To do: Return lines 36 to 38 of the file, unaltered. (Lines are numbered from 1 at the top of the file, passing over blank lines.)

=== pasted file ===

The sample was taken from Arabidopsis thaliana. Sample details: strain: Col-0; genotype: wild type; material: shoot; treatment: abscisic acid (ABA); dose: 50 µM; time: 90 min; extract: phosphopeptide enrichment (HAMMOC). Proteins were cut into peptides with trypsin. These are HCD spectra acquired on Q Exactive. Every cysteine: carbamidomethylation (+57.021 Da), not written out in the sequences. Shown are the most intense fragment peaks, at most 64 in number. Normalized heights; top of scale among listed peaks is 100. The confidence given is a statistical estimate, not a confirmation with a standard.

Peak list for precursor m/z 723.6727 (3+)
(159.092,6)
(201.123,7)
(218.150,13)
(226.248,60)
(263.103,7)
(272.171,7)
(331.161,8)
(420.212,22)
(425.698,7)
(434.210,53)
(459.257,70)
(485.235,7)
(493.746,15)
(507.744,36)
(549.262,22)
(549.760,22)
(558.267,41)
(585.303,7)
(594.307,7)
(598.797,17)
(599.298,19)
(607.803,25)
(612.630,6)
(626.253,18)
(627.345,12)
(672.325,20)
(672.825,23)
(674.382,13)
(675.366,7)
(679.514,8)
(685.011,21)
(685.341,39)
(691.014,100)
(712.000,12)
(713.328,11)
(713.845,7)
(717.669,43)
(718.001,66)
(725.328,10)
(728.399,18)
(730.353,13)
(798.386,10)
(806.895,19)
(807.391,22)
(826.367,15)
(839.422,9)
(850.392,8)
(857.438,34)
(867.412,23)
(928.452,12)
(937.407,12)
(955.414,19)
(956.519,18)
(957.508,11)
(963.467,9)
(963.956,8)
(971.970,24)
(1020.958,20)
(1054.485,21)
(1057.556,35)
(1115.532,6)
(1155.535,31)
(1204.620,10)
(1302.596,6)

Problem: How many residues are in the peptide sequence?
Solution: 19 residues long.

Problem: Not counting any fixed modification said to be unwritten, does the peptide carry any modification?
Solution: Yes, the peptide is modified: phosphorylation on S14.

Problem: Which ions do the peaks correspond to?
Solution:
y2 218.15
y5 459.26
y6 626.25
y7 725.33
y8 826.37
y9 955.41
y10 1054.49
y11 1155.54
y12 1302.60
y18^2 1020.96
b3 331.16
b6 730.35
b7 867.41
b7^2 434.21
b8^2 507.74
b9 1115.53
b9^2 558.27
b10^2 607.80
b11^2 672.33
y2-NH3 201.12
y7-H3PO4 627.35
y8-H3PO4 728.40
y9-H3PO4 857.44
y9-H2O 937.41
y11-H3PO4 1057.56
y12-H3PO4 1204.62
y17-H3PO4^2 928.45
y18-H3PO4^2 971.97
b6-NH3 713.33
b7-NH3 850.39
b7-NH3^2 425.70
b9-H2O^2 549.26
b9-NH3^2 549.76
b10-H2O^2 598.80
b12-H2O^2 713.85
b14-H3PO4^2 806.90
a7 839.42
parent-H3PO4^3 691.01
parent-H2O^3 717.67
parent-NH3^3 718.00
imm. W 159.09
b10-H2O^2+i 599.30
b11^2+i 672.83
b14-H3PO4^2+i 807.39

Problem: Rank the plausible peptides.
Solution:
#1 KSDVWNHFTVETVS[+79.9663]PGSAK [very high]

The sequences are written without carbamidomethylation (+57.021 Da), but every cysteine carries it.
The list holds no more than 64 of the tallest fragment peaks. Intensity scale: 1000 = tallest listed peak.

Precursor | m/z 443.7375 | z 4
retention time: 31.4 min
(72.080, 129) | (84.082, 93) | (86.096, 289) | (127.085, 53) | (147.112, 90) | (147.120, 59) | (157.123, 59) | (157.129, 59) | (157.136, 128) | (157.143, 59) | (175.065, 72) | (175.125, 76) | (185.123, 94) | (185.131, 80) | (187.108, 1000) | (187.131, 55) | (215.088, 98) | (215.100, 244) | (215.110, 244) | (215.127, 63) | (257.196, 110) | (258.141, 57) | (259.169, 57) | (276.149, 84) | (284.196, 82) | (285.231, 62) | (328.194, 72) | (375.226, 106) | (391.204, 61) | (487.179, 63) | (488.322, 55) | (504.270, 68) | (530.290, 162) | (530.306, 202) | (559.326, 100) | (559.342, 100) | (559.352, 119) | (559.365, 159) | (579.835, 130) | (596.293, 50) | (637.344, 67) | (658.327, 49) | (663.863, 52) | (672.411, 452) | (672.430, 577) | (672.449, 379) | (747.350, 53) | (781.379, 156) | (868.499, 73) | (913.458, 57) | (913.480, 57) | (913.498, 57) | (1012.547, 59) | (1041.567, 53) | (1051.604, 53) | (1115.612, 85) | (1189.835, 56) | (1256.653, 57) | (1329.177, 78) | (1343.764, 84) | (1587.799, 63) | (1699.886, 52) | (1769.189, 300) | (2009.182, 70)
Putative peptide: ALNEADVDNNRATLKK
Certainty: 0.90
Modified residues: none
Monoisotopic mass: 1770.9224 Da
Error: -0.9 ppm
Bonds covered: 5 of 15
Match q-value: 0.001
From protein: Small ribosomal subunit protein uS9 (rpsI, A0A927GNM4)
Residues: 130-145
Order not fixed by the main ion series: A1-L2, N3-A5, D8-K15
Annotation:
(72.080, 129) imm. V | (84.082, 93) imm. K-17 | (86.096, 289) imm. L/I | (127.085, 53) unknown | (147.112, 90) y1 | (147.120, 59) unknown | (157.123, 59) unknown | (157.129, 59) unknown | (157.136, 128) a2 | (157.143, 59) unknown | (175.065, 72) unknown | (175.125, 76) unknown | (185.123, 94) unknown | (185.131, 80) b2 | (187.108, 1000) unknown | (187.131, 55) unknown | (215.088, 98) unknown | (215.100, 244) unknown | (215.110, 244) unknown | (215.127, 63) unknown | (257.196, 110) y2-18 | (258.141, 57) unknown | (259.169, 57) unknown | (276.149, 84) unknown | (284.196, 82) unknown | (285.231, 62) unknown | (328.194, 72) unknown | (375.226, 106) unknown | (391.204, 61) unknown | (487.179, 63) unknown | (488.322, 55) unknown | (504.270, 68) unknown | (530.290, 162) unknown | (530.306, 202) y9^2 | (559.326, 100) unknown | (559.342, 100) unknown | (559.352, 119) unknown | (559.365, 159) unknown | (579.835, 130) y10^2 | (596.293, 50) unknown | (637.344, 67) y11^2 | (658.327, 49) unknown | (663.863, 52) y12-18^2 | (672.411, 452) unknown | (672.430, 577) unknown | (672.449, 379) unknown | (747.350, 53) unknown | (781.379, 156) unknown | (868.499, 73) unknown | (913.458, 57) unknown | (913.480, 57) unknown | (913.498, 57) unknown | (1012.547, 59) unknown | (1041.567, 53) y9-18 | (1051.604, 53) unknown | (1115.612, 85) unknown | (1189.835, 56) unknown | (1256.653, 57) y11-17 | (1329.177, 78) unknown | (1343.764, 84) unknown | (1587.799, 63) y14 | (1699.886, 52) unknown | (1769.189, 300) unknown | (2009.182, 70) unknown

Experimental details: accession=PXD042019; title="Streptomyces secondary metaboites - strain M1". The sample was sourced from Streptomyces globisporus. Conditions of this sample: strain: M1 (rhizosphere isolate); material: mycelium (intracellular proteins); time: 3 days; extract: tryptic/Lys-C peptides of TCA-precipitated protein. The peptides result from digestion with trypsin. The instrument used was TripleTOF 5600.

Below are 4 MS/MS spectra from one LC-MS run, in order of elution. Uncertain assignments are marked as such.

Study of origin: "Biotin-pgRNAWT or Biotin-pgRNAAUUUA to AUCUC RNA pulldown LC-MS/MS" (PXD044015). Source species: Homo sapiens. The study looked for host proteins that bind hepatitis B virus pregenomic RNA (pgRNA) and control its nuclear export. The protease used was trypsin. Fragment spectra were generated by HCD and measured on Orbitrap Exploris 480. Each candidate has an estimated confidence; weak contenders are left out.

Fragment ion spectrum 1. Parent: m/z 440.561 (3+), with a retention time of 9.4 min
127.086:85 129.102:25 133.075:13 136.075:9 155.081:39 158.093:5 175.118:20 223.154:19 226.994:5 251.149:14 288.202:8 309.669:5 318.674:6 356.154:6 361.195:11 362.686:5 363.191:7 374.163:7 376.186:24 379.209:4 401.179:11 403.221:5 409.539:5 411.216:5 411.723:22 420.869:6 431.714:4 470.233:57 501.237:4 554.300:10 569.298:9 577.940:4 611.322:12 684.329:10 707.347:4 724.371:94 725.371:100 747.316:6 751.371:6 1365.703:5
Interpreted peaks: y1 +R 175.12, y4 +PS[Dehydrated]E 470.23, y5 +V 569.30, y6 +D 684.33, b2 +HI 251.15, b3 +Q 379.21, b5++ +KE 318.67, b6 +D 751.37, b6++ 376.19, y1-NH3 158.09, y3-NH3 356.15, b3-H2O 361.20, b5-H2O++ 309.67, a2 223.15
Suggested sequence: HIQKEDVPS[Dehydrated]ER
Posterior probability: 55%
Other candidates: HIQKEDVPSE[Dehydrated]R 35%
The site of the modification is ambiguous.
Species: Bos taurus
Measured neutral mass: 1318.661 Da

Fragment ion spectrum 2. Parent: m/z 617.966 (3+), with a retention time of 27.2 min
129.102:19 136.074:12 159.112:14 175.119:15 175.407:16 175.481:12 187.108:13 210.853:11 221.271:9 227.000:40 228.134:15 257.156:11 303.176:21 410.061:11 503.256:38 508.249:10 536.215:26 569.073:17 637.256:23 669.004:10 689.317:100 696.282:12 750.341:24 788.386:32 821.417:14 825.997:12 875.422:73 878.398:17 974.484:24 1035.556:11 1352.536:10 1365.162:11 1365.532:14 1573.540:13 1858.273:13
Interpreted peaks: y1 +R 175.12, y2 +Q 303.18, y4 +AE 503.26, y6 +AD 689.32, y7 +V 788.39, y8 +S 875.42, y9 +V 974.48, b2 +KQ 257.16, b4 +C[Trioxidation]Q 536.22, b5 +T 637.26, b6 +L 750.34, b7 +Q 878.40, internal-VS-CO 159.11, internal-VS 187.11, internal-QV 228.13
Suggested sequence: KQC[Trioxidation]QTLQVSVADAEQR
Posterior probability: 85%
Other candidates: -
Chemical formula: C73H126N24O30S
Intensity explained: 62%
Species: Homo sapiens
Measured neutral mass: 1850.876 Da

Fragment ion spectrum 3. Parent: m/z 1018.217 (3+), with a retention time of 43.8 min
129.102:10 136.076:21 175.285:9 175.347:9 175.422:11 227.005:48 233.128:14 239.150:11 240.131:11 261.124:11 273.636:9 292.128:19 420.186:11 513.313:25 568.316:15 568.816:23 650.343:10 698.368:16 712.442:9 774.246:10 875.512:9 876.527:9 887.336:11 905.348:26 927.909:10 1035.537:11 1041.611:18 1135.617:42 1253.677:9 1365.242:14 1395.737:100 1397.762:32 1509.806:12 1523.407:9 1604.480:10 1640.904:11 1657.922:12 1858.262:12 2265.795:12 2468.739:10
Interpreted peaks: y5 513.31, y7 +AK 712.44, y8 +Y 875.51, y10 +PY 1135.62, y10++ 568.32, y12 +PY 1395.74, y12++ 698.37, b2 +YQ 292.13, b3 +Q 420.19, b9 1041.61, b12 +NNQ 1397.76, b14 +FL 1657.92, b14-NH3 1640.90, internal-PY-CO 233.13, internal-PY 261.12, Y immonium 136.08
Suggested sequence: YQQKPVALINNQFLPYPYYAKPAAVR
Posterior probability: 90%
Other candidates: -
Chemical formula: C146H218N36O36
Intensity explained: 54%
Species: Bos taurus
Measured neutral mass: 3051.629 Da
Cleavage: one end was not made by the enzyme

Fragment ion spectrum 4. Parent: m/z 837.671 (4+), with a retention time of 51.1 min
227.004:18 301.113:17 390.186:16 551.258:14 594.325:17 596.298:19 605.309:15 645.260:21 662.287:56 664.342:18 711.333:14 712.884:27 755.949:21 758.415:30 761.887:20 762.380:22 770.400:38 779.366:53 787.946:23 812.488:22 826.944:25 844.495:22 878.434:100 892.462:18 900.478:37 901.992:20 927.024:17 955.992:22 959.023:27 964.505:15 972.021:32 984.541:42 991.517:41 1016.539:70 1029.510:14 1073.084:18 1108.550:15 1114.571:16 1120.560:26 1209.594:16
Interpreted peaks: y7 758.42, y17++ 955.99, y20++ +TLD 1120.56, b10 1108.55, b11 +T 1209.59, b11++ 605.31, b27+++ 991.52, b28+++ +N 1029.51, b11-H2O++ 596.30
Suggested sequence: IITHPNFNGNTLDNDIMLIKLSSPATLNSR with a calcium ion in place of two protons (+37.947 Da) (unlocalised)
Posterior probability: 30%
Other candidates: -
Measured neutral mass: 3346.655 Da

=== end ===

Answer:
(712.000,12)
(713.328,11)
(713.845,7)